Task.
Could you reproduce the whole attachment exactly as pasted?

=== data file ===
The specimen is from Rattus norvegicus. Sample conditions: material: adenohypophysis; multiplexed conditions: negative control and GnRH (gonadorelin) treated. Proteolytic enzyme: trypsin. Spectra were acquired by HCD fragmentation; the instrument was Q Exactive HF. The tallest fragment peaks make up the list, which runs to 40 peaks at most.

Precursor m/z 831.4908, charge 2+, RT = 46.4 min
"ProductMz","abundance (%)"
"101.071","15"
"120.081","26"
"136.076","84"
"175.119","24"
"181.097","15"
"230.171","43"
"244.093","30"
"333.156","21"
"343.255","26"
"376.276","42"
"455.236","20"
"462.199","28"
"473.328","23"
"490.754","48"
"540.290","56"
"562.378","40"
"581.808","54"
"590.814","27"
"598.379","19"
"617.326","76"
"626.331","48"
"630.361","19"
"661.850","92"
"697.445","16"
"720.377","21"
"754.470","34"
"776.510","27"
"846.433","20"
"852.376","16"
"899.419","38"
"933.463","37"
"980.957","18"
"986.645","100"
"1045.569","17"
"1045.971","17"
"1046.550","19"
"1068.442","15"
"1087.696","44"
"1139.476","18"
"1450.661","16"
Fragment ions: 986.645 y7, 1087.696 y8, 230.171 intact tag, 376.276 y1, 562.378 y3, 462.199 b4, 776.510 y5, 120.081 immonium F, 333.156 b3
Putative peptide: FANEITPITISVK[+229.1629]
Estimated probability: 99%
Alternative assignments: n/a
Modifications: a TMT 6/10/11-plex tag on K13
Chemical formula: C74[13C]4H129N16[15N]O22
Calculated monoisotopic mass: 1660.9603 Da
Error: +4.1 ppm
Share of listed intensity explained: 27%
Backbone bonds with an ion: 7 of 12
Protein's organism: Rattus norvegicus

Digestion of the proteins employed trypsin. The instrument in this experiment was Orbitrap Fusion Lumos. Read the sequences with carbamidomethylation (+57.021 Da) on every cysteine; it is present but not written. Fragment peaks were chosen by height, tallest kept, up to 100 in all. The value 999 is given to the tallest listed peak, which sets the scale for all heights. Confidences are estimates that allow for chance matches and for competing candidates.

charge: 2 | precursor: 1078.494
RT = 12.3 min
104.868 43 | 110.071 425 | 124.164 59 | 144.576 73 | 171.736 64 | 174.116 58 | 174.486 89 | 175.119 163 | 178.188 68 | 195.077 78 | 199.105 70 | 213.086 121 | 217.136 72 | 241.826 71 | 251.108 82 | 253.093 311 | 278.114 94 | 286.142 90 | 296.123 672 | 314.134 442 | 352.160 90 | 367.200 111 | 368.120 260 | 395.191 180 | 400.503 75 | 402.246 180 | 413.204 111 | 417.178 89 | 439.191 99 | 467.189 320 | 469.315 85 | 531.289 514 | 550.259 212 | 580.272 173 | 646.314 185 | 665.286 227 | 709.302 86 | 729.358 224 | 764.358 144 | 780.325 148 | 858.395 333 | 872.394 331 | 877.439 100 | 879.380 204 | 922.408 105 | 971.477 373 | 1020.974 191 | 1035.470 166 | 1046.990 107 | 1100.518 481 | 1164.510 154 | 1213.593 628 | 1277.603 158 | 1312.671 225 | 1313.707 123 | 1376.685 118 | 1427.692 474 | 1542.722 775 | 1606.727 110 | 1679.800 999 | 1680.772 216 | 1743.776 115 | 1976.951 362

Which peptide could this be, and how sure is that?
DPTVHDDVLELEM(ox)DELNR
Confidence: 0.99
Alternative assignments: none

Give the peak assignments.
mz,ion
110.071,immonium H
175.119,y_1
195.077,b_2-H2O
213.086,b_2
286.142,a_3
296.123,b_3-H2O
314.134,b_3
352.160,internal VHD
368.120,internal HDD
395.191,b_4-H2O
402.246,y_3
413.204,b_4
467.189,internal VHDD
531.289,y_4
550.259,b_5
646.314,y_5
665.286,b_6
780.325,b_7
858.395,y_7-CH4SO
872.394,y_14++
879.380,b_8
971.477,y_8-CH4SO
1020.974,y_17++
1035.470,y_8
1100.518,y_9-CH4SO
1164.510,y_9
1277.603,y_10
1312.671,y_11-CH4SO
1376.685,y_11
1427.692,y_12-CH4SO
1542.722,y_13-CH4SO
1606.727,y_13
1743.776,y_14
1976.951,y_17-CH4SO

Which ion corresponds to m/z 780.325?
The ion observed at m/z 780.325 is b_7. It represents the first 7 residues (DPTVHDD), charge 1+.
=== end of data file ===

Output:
The specimen is from Rattus norvegicus. Sample conditions: material: adenohypophysis; multiplexed conditions: negative control and GnRH (gonadorelin) treated. Proteolytic enzyme: trypsin. Spectra were acquired by HCD fragmentation; the instrument was Q Exactive HF. The tallest fragment peaks make up the list, which runs to 40 peaks at most.

Precursor m/z 831.4908, charge 2+, RT = 46.4 min
"ProductMz","abundance (%)"
"101.071","15"
"120.081","26"
"136.076","84"
"175.119","24"
"181.097","15"
"230.171","43"
"244.093","30"
"333.156","21"
"343.255","26"
"376.276","42"
"455.236","20"
"462.199","28"
"473.328","23"
"490.754","48"
"540.290","56"
"562.378","40"
"581.808","54"
"590.814","27"
"598.379","19"
"617.326","76"
"626.331","48"
"630.361","19"
"661.850","92"
"697.445","16"
"720.377","21"
"754.470","34"
"776.510","27"
"846.433","20"
"852.376","16"
"899.419","38"
"933.463","37"
"980.957","18"
"986.645","100"
"1045.569","17"
"1045.971","17"
"1046.550","19"
"1068.442","15"
"1087.696","44"
"1139.476","18"
"1450.661","16"
Fragment ions: 986.645 y7, 1087.696 y8, 230.171 intact tag, 376.276 y1, 562.378 y3, 462.199 b4, 776.510 y5, 120.081 immonium F, 333.156 b3
Putative peptide: FANEITPITISVK[+229.1629]
Estimated probability: 99%
Alternative assignments: n/a
Modifications: a TMT 6/10/11-plex tag on K13
Chemical formula: C74[13C]4H129N16[15N]O22
Calculated monoisotopic mass: 1660.9603 Da
Error: +4.1 ppm
Share of listed intensity explained: 27%
Backbone bonds with an ion: 7 of 12
Protein's organism: Rattus norvegicus

Digestion of the proteins employed trypsin. The instrument in this experiment was Orbitrap Fusion Lumos. Read the sequences with carbamidomethylation (+57.021 Da) on every cysteine; it is present but not written. Fragment peaks were chosen by height, tallest kept, up to 100 in all. The value 999 is given to the tallest listed peak, which sets the scale for all heights. Confidences are estimates that allow for chance matches and for competing candidates.

charge: 2 | precursor: 1078.494
RT = 12.3 min
104.868 43 | 110.071 425 | 124.164 59 | 144.576 73 | 171.736 64 | 174.116 58 | 174.486 89 | 175.119 163 | 178.188 68 | 195.077 78 | 199.105 70 | 213.086 121 | 217.136 72 | 241.826 71 | 251.108 82 | 253.093 311 | 278.114 94 | 286.142 90 | 296.123 672 | 314.134 442 | 352.160 90 | 367.200 111 | 368.120 260 | 395.191 180 | 400.503 75 | 402.246 180 | 413.204 111 | 417.178 89 | 439.191 99 | 467.189 320 | 469.315 85 | 531.289 514 | 550.259 212 | 580.272 173 | 646.314 185 | 665.286 227 | 709.302 86 | 729.358 224 | 764.358 144 | 780.325 148 | 858.395 333 | 872.394 331 | 877.439 100 | 879.380 204 | 922.408 105 | 971.477 373 | 1020.974 191 | 1035.470 166 | 1046.990 107 | 1100.518 481 | 1164.510 154 | 1213.593 628 | 1277.603 158 | 1312.671 225 | 1313.707 123 | 1376.685 118 | 1427.692 474 | 1542.722 775 | 1606.727 110 | 1679.800 999 | 1680.772 216 | 1743.776 115 | 1976.951 362

Which peptide could this be, and how sure is that?
DPTVHDDVLELEM(ox)DELNR
Confidence: 0.99
Alternative assignments: none

Give the peak assignments.
mz,ion
110.071,immonium H
175.119,y_1
195.077,b_2-H2O
213.086,b_2
286.142,a_3
296.123,b_3-H2O
314.134,b_3
352.160,internal VHD
368.120,internal HDD
395.191,b_4-H2O
402.246,y_3
413.204,b_4
467.189,internal VHDD
531.289,y_4
550.259,b_5
646.314,y_5
665.286,b_6
780.325,b_7
858.395,y_7-CH4SO
872.394,y_14++
879.380,b_8
971.477,y_8-CH4SO
1020.974,y_17++
1035.470,y_8
1100.518,y_9-CH4SO
1164.510,y_9
1277.603,y_10
1312.671,y_11-CH4SO
1376.685,y_11
1427.692,y_12-CH4SO
1542.722,y_13-CH4SO
1606.727,y_13
1743.776,y_14
1976.951,y_17-CH4SO

Which ion corresponds to m/z 780.325?
The ion observed at m/z 780.325 is b_7. It represents the first 7 residues (DPTVHDD), charge 1+.